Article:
Who knows? Maybe these stipulations vary state by state where different laws may apply. The only statute of limitations I was ever aware of was when you had to file a lawsuit within a year. But, as far as the judgement itself was concerned, there were no limitations on that, at least with my two cases.

  3. by   Sheri257
    Quote from gauge14iv
    They cannot attach your home, your property or your bank accounts unless your states law allows that.
    In California, Louisiana and Virginia, you can do that ... because, as I previously mentioned, I've done it myself with both property and bank accounts.

  4. by   gauge14iv
    Yeah the laws are sort of odd in Texas...

    For instance - I have a judgement for 3.5 mil against a guy who hit me in a drunk driving accident. I can't attach anything because he has nothing. I'll never see a dime of it. I'm surprised anyone writes loans in Texas what with the lack of protection for creditors.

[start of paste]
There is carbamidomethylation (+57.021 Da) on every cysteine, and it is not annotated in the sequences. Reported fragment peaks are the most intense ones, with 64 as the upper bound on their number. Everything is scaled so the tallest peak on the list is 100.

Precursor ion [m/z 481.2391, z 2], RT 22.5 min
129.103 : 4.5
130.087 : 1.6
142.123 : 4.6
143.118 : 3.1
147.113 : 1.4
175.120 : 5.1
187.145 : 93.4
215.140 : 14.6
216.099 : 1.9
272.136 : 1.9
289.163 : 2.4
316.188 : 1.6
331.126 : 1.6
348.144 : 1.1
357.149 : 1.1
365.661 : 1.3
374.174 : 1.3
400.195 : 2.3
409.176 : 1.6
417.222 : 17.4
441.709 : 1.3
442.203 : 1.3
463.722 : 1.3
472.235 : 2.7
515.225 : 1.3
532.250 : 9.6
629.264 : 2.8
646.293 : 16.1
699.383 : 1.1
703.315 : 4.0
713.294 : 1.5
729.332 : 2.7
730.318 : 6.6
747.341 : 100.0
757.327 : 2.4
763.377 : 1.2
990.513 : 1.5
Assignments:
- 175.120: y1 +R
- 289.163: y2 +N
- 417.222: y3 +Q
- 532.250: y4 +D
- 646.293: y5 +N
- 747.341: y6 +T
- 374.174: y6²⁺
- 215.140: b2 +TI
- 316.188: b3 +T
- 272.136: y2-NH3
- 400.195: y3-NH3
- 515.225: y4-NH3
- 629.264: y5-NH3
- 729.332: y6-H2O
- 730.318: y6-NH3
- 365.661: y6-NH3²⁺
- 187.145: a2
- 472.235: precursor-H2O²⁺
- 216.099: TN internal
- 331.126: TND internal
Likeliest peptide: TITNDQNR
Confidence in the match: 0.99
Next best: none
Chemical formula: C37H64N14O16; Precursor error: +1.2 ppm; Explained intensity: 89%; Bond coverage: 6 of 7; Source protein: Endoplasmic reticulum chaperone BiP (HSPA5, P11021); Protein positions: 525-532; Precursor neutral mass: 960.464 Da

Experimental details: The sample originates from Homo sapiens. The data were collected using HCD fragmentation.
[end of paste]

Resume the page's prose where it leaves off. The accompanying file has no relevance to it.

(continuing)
DH explains FICO this way - it is a statistical formula run on a computer - more recent items carry more statistical weight - so updating the date of a past due item will make it weigh heavier and can drop your FICO score. For someone with say 22 good credit items and one negative item - that one item is not likely to do as much damage to the score as say it would for someone who only 3 lines of good credit and one negative. It's pretty complicated. The computer can only look at what is in the computer when computing the scores. Bankers use the scores as an indicator of ability to pay, willingness to pay and history of paying, and bank policy is written based on scores.
  5. by   Faeriewand
    Really, your future is bright because of your education. And your getting great advice from everyone here! Keep your eye on that light at the end of the tunnel because you will make it there faster than you know.
    Last edit by Faeriewand on Nov 2, '06
  6. by   Lisa CCU RN
    Quote from lizz
    Well ... I've been on both sides of this issue ... both creditor and debtor. In two cases I won judgements against people who owed me money. In one case I put a lien on the guy's bank account and the bank emptied out his entire account. In the other case I put a lien on the guy's house. When he tried to sell the house three years later, I was paid.

    Who knows? Maybe these stipulations vary state by state where different laws may apply. The only statute of limitations I was ever aware of was when you had to file a lawsuit within a year. But, as far as the judgement itself was concerned, there were no limitations on that, at least with my two cases.